f. The board may notify a discharger that it is covered by a general permit, even if the discharger has not submitted a notice of intent to be covered. A discharger so notified may request an individual permit under subdivision 3 c of this subsection.

3. Requiring an individual permit.

a. The board may require any discharger authorized by a general permit to apply for and obtain an individual permit. Any interested person may request the board to take action under this subdivision. Cases where an individual permit may be required include the following:

(1) The discharger is not in compliance with the conditions of the general permit;

(2) A change has occurred in the availability of demonstrated technology or practices for the control or abatement of pollutants applicable to the point source;

(3) Effluent limitation guidelines are promulgated for point sources covered by the general permit;

(4) A water quality management plan, established by the State Water Control Board pursuant to 9VAC25-720, containing requirements applicable to such point sources is approved;

(5) Circumstances have changed since the time of the request to be covered so that the discharger is no longer appropriately controlled under the general permit, or either a temporary or permanent reduction or elimination of the authorized discharge is necessary;

(6) The discharge(s) is a significant contributor of pollutants. In making this determination, the board may consider the following factors:

(a) The location of the discharge with respect to surface waters;

(b) The size of the discharge;

(c) The quantity and nature of the pollutants discharged to surface waters; and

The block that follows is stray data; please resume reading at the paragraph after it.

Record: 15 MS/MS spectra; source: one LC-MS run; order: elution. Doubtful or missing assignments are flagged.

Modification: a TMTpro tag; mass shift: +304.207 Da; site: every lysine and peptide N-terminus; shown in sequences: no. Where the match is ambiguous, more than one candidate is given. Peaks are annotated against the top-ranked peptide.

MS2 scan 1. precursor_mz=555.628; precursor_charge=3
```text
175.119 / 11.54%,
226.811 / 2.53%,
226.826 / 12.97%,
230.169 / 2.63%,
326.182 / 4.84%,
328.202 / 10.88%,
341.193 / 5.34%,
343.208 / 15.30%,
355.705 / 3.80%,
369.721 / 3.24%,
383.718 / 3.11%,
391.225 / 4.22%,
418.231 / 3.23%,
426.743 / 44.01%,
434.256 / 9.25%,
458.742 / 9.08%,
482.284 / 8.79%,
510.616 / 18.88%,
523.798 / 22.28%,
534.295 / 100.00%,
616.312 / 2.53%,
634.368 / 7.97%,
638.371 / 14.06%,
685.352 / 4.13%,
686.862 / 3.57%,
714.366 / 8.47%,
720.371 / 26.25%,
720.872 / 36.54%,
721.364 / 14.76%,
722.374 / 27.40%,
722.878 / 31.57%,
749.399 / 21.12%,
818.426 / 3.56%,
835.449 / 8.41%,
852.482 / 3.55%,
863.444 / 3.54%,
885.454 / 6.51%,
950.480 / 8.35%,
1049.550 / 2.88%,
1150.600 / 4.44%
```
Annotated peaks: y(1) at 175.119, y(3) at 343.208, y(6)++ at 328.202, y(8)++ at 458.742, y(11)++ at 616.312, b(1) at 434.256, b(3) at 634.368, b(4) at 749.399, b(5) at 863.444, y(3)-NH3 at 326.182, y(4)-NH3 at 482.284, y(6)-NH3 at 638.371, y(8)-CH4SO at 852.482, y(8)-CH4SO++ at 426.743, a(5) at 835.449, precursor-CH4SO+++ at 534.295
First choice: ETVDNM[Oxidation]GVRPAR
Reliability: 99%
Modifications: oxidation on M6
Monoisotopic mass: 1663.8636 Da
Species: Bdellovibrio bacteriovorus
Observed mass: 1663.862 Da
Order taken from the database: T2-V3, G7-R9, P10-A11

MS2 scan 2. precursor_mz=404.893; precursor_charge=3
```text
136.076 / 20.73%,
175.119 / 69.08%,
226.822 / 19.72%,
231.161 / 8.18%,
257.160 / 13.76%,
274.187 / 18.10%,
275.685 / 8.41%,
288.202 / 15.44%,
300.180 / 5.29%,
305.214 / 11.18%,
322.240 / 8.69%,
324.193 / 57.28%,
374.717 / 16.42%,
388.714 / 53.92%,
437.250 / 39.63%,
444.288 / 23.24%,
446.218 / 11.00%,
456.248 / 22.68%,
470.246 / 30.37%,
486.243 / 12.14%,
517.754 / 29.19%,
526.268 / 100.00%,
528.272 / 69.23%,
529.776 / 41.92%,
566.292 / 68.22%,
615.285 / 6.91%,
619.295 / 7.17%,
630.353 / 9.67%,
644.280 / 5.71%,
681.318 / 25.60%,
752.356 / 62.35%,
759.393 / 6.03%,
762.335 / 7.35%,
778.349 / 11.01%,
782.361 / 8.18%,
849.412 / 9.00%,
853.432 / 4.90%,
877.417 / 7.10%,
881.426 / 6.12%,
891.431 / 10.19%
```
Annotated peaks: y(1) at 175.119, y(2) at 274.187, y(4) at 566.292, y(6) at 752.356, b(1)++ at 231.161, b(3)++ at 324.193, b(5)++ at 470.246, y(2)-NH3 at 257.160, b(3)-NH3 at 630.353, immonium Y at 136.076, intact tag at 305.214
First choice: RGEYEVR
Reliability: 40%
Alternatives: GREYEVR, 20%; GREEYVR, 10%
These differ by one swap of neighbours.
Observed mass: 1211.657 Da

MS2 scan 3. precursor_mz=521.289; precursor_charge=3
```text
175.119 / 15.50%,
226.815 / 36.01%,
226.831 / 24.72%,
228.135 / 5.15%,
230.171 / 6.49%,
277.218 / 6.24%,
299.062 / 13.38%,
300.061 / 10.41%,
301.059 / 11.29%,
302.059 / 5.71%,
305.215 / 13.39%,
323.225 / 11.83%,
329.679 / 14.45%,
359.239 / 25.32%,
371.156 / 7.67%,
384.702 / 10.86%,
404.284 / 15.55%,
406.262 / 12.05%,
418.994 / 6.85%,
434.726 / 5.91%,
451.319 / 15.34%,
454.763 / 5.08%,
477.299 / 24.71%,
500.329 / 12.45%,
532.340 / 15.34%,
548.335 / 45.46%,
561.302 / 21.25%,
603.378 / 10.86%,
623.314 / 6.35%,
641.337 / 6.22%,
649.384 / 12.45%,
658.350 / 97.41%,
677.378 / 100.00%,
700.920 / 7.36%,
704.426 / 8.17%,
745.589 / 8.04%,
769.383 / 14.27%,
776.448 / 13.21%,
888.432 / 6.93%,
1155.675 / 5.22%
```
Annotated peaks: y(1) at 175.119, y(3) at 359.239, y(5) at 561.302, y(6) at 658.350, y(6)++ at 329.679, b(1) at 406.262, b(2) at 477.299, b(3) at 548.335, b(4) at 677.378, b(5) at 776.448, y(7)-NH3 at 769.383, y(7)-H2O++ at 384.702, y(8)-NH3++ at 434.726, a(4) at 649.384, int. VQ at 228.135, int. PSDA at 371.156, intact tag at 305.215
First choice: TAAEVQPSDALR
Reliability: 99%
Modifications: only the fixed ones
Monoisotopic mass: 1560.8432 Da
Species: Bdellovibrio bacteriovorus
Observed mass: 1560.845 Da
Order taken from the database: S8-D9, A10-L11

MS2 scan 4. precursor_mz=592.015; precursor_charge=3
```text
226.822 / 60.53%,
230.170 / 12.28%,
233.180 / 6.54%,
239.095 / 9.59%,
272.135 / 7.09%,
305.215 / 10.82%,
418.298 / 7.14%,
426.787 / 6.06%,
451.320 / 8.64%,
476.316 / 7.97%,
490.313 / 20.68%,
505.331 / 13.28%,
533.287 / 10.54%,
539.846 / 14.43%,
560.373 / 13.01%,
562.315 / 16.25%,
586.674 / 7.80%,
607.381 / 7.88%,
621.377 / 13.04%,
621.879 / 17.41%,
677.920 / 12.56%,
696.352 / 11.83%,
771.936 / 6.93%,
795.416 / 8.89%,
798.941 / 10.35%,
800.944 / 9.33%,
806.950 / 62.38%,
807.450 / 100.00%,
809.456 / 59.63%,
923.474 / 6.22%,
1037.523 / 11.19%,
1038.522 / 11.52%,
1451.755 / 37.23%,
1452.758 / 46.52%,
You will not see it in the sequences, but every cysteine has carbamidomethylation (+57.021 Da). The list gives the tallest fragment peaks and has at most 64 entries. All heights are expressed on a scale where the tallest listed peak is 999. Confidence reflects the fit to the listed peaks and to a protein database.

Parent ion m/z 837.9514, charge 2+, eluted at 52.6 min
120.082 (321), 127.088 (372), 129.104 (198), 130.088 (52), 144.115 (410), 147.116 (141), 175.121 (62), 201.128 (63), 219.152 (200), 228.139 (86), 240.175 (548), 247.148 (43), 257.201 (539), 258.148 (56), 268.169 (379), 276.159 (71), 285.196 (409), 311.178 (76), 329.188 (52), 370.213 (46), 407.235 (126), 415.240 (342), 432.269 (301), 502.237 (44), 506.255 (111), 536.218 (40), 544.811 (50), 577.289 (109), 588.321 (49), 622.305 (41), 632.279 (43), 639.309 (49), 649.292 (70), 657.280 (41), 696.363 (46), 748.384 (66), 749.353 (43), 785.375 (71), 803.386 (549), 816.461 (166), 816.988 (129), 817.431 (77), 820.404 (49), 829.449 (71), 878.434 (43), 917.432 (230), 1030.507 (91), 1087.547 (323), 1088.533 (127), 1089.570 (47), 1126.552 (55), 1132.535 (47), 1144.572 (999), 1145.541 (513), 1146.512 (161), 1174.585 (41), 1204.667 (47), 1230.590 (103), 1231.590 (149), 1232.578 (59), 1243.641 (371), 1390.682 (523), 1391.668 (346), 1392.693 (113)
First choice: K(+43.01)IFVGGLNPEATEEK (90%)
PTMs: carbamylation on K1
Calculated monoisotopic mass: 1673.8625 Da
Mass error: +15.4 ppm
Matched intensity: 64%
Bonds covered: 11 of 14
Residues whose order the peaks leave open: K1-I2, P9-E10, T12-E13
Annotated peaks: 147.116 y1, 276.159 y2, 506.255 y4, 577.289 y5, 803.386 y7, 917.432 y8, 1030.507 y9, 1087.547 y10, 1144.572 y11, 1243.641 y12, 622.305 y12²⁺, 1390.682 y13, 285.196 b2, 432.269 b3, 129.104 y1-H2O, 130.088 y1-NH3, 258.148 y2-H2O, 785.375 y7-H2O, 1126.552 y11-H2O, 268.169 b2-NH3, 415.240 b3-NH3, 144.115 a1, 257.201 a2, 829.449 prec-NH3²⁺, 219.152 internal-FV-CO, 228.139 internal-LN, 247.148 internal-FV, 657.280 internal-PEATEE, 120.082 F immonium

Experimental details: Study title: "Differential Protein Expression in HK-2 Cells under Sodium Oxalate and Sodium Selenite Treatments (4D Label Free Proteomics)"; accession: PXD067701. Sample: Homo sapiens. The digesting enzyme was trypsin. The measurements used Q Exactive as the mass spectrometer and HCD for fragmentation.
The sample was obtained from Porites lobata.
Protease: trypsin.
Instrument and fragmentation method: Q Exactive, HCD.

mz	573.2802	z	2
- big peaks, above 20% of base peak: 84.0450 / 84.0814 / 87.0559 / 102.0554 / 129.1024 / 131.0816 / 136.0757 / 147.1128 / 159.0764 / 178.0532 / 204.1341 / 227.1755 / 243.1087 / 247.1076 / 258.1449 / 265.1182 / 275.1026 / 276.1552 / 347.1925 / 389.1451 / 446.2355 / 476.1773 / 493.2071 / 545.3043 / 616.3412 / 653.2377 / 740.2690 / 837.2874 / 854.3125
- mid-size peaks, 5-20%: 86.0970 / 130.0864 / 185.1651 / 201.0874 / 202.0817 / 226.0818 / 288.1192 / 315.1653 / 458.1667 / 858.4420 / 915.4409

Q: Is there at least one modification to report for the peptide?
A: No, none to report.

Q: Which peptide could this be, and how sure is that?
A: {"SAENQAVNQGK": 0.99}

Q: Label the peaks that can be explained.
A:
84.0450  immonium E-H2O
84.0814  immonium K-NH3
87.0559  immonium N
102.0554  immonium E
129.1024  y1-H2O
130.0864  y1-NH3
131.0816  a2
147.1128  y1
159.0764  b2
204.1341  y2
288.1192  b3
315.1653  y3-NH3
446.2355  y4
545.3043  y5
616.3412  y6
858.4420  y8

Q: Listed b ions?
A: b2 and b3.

(d) Other relevant factors;

b. State permits required on a case-by-case basis.

(1) The board may determine, on a case-by-case basis, that certain stormwater discharges, and certain other facilities covered by general permits that do not generally require an individual permit may be required to obtain an individual permit because of their contributions to water pollution.

(2) Whenever the board decides that an individual permit is required under this subsection, except as provided in subdivision 3 b (3) of this subsection, the board shall notify the discharger in writing of that decision and the reasons for it, and shall send an application form with the notice. The discharger must apply for a permit within 60 days of notice, unless permission for a later date is granted by the board. The question whether the designation was proper will remain open for consideration during the public comment period for the draft state permit and in any subsequent public hearing.

(3) Prior to a case-by-case determination that an individual permit is required for a stormwater discharge under this subsection, the board may require the discharger to submit a state permit application or other information regarding the discharge under the Act and § 308 of the CWA. In requiring such information, the board shall notify the discharger in writing and shall send an application form with the notice. The discharger must apply for a state permit under 9VAC25-870-380 A 1 within 60 days of notice or under 9VAC25-870-380 A 8 within 180 days of notice, unless permission for a later date is granted by the board. The question whether the initial designation was proper will remain open for consideration during the public comment period for the draft state permit and in any subsequent public hearing.

c. Any owner or operator authorized by a general permit may request to be excluded from the coverage of the general permit by applying for an individual permit. The owner or operator shall submit an application under 9VAC25-870-360 with reasons supporting the request. The request shall be processed under the applicable parts of this chapter. The request shall be granted by issuing of an individual permit if the reasons cited by the owner or operator are adequate to support the request.